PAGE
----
So this is no easy task. If it were, then people would be doing coaching all over the internet. But I agree with Laurie that coaching is hard and, in my own opinion here, I think that just asking questions is the way to go if we are ever get to this project moving. We all have to jettison the old thinking that we are there somehow to correct those we coach, who must in turn jettison the fear of being judged and found to be not good enough.

  11. Pre TPRS, the best year I ever had was when I had a curriculum intern from Russia, who spent the whole year telling me what I did that was good. I felt great, because I was getting regular (earned) props, and I did more and more of what she praised, and I got better and better.
    So I totally agree about the positivity. People who come watch me in my room never comment on what I screwed up on. They ask questions about what I did that they liked, and they comment on things that they thought were great, and that makes me remember those moments and try to repeat them instead of forgetting them.
    It’s not that I don’t want the helpful suggestions–they are gold, especially when they come from a shared place. I’m just saying that if you do nothing but praise what deserves praise, you can’t go wrong.

  12. First of all, I’d have to say that I love what Michele does in the video. She says she isn’t the greatest here, but overall I get the feeling that she is just flat out enjoying herself, and that becomes infectious. She takes the time to laugh. She takes the time to invest in the atmosphere, and that comes through no matter the language. Actually, after seeing this video earlier this year I was inspired to move my question words onto poster boards (away from the top of my whiteboard) so that they would be that much more accessible; She moves to them nicely as part of her circling.
    And, yes, coaching is something is a real trick. From last March until June I ran a video study group that was fairly small–about 6 to 7 of us–that met every other week to watch video of each other and interrogate each other about how they set up their classes, and while it was a lot of work, it was really helpful to get the interaction. My motives for doing this were not all altruistic–I used this to gather data for my doctoral dissertation–and all of the participants agreed to let me tape and analyze the interactions for my research into how people develop identities and communities in a group setting.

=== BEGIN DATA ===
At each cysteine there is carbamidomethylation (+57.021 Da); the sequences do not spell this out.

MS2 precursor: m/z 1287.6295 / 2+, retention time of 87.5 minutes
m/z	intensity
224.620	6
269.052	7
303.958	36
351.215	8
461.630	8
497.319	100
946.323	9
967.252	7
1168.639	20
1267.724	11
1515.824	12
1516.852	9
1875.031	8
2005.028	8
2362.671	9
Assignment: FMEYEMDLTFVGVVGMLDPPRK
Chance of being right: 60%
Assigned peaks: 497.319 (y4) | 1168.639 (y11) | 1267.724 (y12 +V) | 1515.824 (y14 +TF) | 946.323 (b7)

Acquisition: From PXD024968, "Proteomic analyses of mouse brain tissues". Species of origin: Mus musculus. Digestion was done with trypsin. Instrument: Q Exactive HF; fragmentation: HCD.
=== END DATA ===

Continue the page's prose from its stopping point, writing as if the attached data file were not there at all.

The reason I bring this up is twofold: first I have some videos that I made of myself at that time that I can share here:
    Clip 1: Discussion of the characters in the novel Geld oder Liebe in my German I class. In this clip I am going over what is good (gut) and bad (schlecht) for each character. Students started the period by making lists of these in their books (allegedly) and here I am drawing them out and discussing them. http://www.youtube.com/watch?v=VH6uJtyMzlA
    Clip 2: Following the above discussion, I had students write down characteristics of their Dream man (Traummann) or dream woman (Traumfrau). Then I used the lists to create a comparison between the main characters in the story and their “Dream Man/Woman” using a Venn Diagram. We used the earlier discussion to get words on paper, and now we are processing it more at the personal level. http://www.youtube.com/watch?v=4JCttkuGc4g
    Reason number two for bringing this up: I am currently still subscribed to the online teleconferencing software (Adobe Connect) that allows me to host online video viewing and discussion sessions, and will be throughout the summer as I continue to work with the video recordings I made. If anybody from this group would be interested in viewing (or re-viewing) some videos in real time (allowing the presenter to provide a gloss of main terms and descriptions of events as they occur), then let me know. The software can accomodate around 50 people at a time, so we could set a time for a group viewing.